Next up, my plat was roasted codfish with rosemary served with broccoli mousseline. The codfish was perfectly cooked, tasting more steamed than roasted, but I didn’t taste the rosemary. Mousseline and pureed vegetables have been a long-time staple accompaniment to plats but as of late you don’t see it much on menus anymore, so I appreciated the smooth, comforting pool of broccoli mousselline.

Although my meal wasn’t sensational, I still recommend Metropolitain if you are looking for reliable, solid bistro food and don’t need to be dazzled.


A Vegan in Paris

October 18th, 2016

vegan-1Last weekend there were two big vegan events in Paris, the Veggie Pride parade and market at Place Stalingrad overlooking the canal, and the Veggie World fair at Le Centquatre.

I went to the fair to find some decent vegan cheese for making pizza, and ended up going home with a whole grocery bag full of Tofurky sausages, Nakd raw energy bars in different flavors, bottles of Fils de Pomme artisan cider made an hour from Paris, different kinds of cheese, Rrraw raw chocolates parisveganfood(you can see them at this month’s see them at the Salon du Chocolate, October 28-Nov 1), and some baking ingredients that are now getting easier to find in Parisian health food shops (like egg substitute).

There were also dozens of stands selling vegan dishes to enjoy sur-place, from burgers (the Dutch Weedburgers sold out) and hot dogs to sushi and pastries. Lines were long and the fair was as busy as any food and wine fair you’d attend in Paris. Here are just a few.

French Films That Hit the Jackpot

October 16th, 2016

moulin rouge paris 75009Living in France is so incredible that it makes you feel like you’ve just won the lottery. After all, is there anything more luxurious than taking a stroll to buy freshly-baked brioche from your local boulangerie?
This association isn’t too far-fetched in reality. French history has been changed dramatically due to the lottery – it even created Voltaire’s fortune. And its impact continues to the present-day through France’s lottery-funded projects. Even non-French lottery fans from all over the world get into the French lottery action through sites like theLotter, adding to French lottery’s prestige. It’s no surprise then that France and luck have paired up in cinema for over eight decades. If you’re feeling lucky – and want to practice your French listening skills – here are three excellent options for your next movie night.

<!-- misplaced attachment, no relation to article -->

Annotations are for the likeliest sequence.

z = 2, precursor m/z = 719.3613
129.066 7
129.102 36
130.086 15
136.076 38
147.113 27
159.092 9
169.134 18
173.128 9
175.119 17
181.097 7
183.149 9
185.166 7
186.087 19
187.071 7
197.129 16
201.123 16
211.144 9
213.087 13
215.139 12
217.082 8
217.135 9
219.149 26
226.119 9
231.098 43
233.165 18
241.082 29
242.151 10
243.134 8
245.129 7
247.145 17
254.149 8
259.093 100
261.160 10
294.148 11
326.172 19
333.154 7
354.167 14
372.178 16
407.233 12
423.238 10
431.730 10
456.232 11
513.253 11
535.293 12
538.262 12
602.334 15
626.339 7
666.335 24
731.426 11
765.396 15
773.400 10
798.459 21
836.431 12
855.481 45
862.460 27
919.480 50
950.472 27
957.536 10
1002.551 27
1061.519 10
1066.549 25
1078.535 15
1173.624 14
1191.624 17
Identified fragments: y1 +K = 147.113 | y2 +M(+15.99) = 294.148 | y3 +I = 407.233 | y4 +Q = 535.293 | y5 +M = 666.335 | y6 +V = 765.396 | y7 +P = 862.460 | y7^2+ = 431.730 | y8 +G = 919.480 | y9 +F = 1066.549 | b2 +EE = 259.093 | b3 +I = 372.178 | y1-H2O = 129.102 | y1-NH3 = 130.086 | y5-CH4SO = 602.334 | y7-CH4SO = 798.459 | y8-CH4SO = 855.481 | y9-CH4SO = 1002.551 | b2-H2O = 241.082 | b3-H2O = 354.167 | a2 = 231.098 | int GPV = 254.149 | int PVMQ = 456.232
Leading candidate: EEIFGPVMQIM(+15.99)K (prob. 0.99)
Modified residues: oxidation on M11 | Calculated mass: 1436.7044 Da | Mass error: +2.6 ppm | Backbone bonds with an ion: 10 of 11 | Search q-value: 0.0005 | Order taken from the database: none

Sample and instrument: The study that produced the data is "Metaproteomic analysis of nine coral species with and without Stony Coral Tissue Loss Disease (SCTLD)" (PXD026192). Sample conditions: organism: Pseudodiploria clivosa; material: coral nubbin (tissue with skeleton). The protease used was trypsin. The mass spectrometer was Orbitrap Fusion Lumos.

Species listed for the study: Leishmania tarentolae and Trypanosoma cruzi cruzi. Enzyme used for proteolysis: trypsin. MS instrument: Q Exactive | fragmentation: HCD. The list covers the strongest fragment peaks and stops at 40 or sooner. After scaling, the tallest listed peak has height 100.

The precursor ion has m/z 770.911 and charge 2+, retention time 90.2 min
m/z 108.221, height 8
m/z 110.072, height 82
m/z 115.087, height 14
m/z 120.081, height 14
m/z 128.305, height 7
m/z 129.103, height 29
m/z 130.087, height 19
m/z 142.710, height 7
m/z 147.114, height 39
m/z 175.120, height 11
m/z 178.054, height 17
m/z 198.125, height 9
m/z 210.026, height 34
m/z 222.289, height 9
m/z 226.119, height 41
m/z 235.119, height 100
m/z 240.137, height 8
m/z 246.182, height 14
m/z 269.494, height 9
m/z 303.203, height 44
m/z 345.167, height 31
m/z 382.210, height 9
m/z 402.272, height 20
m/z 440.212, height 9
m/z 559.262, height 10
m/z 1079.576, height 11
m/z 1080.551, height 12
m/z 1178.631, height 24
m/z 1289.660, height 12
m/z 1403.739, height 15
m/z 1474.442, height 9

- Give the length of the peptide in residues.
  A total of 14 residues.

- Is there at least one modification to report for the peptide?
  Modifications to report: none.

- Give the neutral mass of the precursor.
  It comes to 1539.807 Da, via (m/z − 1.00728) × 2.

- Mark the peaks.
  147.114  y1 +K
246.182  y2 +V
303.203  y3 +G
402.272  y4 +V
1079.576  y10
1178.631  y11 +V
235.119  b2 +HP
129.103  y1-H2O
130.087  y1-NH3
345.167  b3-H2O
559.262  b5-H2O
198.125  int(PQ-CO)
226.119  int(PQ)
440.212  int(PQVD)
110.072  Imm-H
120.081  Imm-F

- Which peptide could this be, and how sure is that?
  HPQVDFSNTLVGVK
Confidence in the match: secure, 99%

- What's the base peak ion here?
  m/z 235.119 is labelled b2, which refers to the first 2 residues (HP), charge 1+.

Le Million (The Million) – 1931 Nearly thirty years after George Méliès released his silent masterpiece Le Voyage dans la Lun (Trip to the Moon), French cinema glided elegantly into the era of sound film. One of the country’s first talkie gems was René Clair’s Le Million. Like so many of the first sound films, Le Million is a musical comedy. The plot surrounds Michel, a struggling artist who is being suffocated by debt. His luck changes when he wins the lottery, but of course, the story doesn’t end there. Michel leaves the winning ticket in the pocket of an old jacket, which his fiancée gives away before he can claim his prize. The two of them go on a wild chase through the city, encountering dazzling song numbers along the way.

barge on the seineLes Tuches (The Tuches) – 2011 Much had changed in France eighty years after Le Million was made, but Les Tuches’ 2011 release showed that the fascination with lottery winners remained the same. Definitely not as glamourous as Le Million, Les Tuches still manages some charm as a modern-day rags to riches comedy. Follow this zany, messed up family as they win €100 million and travel through France on their way to Monaco. The family is large, the jackpot is larger – the only question that remains is how large are the laughs?

La Liste de mes Envies (The List of My Desires) – 2014 Jocelyne and Jocelyn seem to be a match made in heaven, from their matching names to their perfect family life in northern France. Jocelyne is a wife, mother, and blogger, while her husband Jocelyn is a worker at an ice cream factory. Now that their children are all grown up, Jocelyne has more time to daydream about how different life could be. Her friends convince Jocelyne to buy a EuroMillions ticket – how will fortune change her life? La Liste de mes Envies is based on the best-selling novel by Grégoire Delacourt and has won a place in moviegoers’ hearts.